By staff. The following comes from Indiana University and is based on research published in journal, Cell Reports, noting that genes identified as affecting nerve sensitivity in fruit flies could represent future drug targets in human pain management. Indiana University researchers have that found a suite of genes in both fruit flies and humans — including one dubbed…
The following comes from Indiana University and is based on research published in journal, Cell Reports, noting that genes identified as affecting nerve sensitivity in fruit flies could represent future drug targets in human pain management.
Indiana University researchers have that found a suite of genes in both fruit flies and humans — including one dubbed “smoke alarm” — plays a role in nerve sensitivity. The study could help lead to new drug targets in pain management.
The research, published today in the journal Cell Reports, was led by W. Daniel Tracey Jr., a professor in the IU Bloomington College of Arts and Sciences’ Linda and Jack Gill Center for Biomolecular Science and the Department of Biology.
“Our study is the first to thoroughly assess the function of a large set of genes expressed at high levels in nociceptive neurons, the nerves responsible for the sensation of pain in humans,” Tracey said. “It represents a significant step forward in the field of nociception and pain research.”
First author on the paper is Ken Honjo of the University of Tsukuba in Japan. Honjo conducted work on the project as a member of Tracey’s lab at Duke University, where Tracey was previously on faculty. Also an author is Stephanie E. Mauthner, an assistant scientist at IU Bloomington.
A total of 36 genes were identified as having a role in either hypersensitivity or lack of sensation to stimuli, 20 of which are found in both humans and fruit flies, or Drosophila. Approximately 70 percent of genes in humans are also found in flies, originating in a common ancestor.
The 36 “genes of interest” in the study were screened from a total of 275 genes previously identified by Tracey’s lab to express at higher-than- average levels in nociceptors, the nerves that send signals to the brain in response to strong external stimuli.
The human brain can interpret signals from these nerves as pain. In flies, they may be triggered by mechanical stimuli or high heat. Of the 36 genes under investigation, 22 genes were found to play a role in hypersensitivity to heat; 14 were found to play a role in insensitivity.
“This first group appears to activate a function that inhibits the nociceptors,” Tracey said. “These are interesting because you can imagine that if you could make a drug that was able to activate an inhibitor, then you could block pain.”
Although nociceptors can trigger pain sensation based on sensory input, Tracey said the nerves can also play a role in other forms of pain not triggered by external stimulation, including chronic or neuropathic pain, estimated to affect 1.5 billion people and up to 4.5 percent of the global population, respectively, according to the American Academy of Pain Medicine.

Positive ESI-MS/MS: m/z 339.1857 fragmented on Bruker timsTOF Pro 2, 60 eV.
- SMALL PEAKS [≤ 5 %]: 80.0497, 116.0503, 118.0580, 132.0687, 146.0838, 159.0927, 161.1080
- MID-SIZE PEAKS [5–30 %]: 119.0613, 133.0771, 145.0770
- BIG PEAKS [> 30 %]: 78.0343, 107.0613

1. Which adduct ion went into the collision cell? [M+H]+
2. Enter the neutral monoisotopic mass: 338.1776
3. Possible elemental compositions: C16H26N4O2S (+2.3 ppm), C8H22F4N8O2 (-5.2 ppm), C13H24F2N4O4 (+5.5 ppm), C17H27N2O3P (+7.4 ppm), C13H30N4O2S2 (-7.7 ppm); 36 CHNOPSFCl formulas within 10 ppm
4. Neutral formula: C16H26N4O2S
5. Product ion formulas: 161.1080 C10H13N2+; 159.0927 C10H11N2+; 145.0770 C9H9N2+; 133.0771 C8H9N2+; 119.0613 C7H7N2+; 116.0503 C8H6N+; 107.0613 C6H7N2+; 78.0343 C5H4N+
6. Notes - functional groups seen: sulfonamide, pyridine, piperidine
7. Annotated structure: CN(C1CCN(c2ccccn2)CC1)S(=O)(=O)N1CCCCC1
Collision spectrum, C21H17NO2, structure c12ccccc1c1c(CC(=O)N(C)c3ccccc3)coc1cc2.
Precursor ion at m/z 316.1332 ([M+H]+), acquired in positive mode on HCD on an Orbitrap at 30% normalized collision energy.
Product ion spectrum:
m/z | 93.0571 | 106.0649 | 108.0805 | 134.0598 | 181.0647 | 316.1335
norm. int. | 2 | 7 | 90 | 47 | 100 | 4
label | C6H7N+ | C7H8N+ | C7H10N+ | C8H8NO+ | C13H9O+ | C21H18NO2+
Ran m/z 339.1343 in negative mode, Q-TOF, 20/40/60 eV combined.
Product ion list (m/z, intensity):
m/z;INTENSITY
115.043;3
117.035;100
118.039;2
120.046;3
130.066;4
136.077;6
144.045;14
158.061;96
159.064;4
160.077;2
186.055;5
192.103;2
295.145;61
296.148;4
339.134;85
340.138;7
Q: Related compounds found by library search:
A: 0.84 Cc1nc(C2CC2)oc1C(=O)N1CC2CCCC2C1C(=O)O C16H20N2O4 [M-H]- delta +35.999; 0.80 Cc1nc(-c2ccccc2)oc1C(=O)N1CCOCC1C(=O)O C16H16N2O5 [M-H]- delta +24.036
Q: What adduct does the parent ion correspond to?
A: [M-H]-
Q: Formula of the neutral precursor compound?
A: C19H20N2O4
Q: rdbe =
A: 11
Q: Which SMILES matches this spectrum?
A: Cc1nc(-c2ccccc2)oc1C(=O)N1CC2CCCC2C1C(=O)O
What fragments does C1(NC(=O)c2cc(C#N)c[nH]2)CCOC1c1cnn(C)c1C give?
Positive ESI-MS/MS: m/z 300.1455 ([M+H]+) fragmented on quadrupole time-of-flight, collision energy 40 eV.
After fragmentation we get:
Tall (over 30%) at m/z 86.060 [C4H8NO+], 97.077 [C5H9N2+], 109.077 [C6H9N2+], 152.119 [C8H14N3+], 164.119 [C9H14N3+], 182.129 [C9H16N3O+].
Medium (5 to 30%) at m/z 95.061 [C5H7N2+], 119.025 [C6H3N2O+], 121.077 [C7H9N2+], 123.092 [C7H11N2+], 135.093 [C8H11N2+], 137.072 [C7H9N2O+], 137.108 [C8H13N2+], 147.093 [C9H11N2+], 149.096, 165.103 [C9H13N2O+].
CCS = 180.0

As the first researchers to ascribe a function to the majority of these genes, Tracey’s team had the right to name them. The genes implicated in heat hypersensitivity were named after objects that burn at high temperatures, including “black match,” “eucalyptus,” “firelighter” “primacord” (a detonating cord used in explosives), “jet fuel,” “detonator,” “gasoline,” “smoke alarm” and “jetboil” (a campsite cooking system).
Genes implicated in heat-resistance were similarly named. They included “boilerman,” “bunker gear,” “fire dancer,” “oven mitt,” “trivet” and “thawb” (a traditional, ankle-length garment worn in the desert).
To identify these genes, Tracey’s team bred multiple strains of fruit flies, each with one of the 275 genes under investigation suppressed through RNA interference — in which RNA molecules are used to inhibit the expression of a specific gene. The flies were then exposed to two temperatures — 42 and 46 degrees Celsius — as larvae, which normally react to the higher of these temperatures by rolling slowly. If they rolled more quickly at 42 degrees, it indicated hypersensitivity. If they did not roll at 46 degrees, it indicated insensitivity.
Moreover, Tracey said nine of the genes related to insensitivity caused the flies to grow a lower-than-average number of the nerve branches, or “dendrites,” connecting nociceptors to the surface of the body.
Two of the genes related to hypersensitivity, including “smoke alarm,” caused the flies to grow extra dendrites.
The specific reason for this branching behavior is one of the new questions posed by this research. More broadly, Tracey aims to conduct further studies that examine the exact chemical pathways these genes activate in nerve cells in order to understand precisely why they result in changes in sensitivity.
Additional paper authors are J.H. Pate Skene and Yu Wang, who contributed the work as collaborators with Tracey”s lab at Duke. The study was supported in part by the National Institutes of Health and Japan Society for the Promotion of Science.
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